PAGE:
*****It is important to note that individuals may demonstrate differences in degree of impairment

The reading/spelling characteristics are most often associated with the following: 
    •Segmenting, blending, and manipulating sounds in words (phonemic awareness) 
    •Learning the names of letters and their associated sounds 
    •Holding information about sounds and words in memory (phonological memory) 
    •Rapidly recalling the names of familiar objects, colors, or letters of the alphabet (rapid 
naming) 

Consequences of dyslexia may include the following: 
    •Variable difficulty with aspects of reading comprehension 
    •Variable difficulty with aspects of written language 
    •Limited vocabulary growth due to reduced reading experiences 


       Dyslexia Handbook 2014
If the following behaviors are unexpected for an individual’s age, educational level, or other thinking abilities, they may be risk factors associated with dyslexia. 

Preschool 
    Delay in learning to talk 
    •Difficulty with rhyming 
    •Difficulty pronouncing words (e.g., “pusgetti” for “spaghetti,” “mawn lower” for “lawn mower”) 
    •Poor auditory memory for nursery rhymes and chants 
    •Difficulty in adding new vocabulary words 
    •Inability to recall the right word 
    •Trouble learning and naming letters and numbers and remembering the letters in his/ her name 
    •Aversion to print (e.g., doesn’t enjoy following along if book is read aloud) 

Kindergarten and First Grade 
    •Difficulty breaking words into smaller parts (syllables) (e.g., “baseball” can be pulled apart into “base” “ ball” or “napkin” can be pulled apart into “nap” “kin”) 
    •Difficulty identifying and manipulating sounds in syllables (e.g., “man” sounded out as /m/ /ă/ /n/) 
    •Difficulty remembering the names of letters and recalling their corresponding sounds 
    •Difficulty decoding single words (reading single words in isolation) 
    •Difficulty spelling words the way they sound (phonetically) or remembering letter sequences in very common words seen often in print ( e.g., “sed” for “said”)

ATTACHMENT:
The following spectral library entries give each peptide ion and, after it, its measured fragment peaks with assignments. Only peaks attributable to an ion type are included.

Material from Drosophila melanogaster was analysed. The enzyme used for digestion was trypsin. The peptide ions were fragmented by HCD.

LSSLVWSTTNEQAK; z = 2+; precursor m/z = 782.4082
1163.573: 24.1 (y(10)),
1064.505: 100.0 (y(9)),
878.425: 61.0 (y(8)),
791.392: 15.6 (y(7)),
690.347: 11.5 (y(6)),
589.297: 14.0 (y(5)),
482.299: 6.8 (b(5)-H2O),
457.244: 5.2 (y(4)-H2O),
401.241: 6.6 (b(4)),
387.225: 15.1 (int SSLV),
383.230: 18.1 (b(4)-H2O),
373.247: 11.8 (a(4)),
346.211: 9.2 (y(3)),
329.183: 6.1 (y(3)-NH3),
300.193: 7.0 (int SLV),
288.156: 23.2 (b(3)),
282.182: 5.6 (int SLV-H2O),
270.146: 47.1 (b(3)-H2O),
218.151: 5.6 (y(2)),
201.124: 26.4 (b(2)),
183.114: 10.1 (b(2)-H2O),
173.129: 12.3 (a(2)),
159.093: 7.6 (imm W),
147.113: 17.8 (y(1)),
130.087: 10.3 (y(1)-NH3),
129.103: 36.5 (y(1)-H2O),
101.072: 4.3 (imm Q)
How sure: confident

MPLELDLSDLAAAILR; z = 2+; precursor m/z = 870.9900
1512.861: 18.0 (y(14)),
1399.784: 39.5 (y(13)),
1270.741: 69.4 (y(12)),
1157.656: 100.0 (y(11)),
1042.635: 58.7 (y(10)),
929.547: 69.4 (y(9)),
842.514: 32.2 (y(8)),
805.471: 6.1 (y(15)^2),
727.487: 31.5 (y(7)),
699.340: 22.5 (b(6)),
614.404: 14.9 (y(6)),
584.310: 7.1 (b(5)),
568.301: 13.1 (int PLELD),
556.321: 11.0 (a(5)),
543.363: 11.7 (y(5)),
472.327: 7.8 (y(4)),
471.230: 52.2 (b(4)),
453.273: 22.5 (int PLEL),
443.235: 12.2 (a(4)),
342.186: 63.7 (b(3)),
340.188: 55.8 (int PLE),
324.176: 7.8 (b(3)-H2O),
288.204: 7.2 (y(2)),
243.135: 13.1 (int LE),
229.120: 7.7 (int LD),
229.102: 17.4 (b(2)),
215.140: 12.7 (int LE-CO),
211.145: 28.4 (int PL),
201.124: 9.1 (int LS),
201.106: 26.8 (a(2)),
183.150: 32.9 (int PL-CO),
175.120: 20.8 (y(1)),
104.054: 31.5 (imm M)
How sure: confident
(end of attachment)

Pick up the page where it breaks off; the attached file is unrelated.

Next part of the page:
Second Grade and Third Grade 
Many of the previously described behaviors remain problematic along with the following: 
    •Difficulty recognizing common sight words (e.g., “to,” “said,” “been”) 
    •Difficulty decoding single words 
    •Difficulty recalling the correct sounds for letters and letter patterns in reading 
    •Difficulty connecting speech sounds with appropriate letter or letter combinations and omitting letters in words for spelling (e.g., “after” spelled “eftr”) 
    •Difficulty reading fluently (e.g., slow, inaccurate, and/or without expression) 
    •Difficulty decoding unfamiliar words in sentences using knowledge of phonics 
    •Reliance on picture clues, story theme, or guessing at words 
    •Difficulty with written expression 

Fourth Grade through Sixth Grade 
Many of the previously described behaviors remain problematic along with the following: 
    •Difficulty reading aloud (e.g., fear of reading aloud in front of classmates) 
    •Avoidance of reading (e.g., particularly for pleasure) 
    •Acquisition of less vocabulary due to reduced independent reading 
    •Use of less complicated words in writing that are easier to spell 
    •Reliance on listening rather than reading for comprehension 

Middle School and High School 
Many of the previously described behaviors remain problematic along with the following: 
    •Difficulty with the volume of reading and written work 
    •Frustration with the amount of time required and energy expended for reading 
    • Difficulty with written assignments 
    • Tendency to avoid reading (particularly for pleasure) 
    • Difficulty learning a foreign language 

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Crystal Veselka,
Aug 19, 2015, 8:32 AM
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Shelly Tiedemann,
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Crystal Veselka,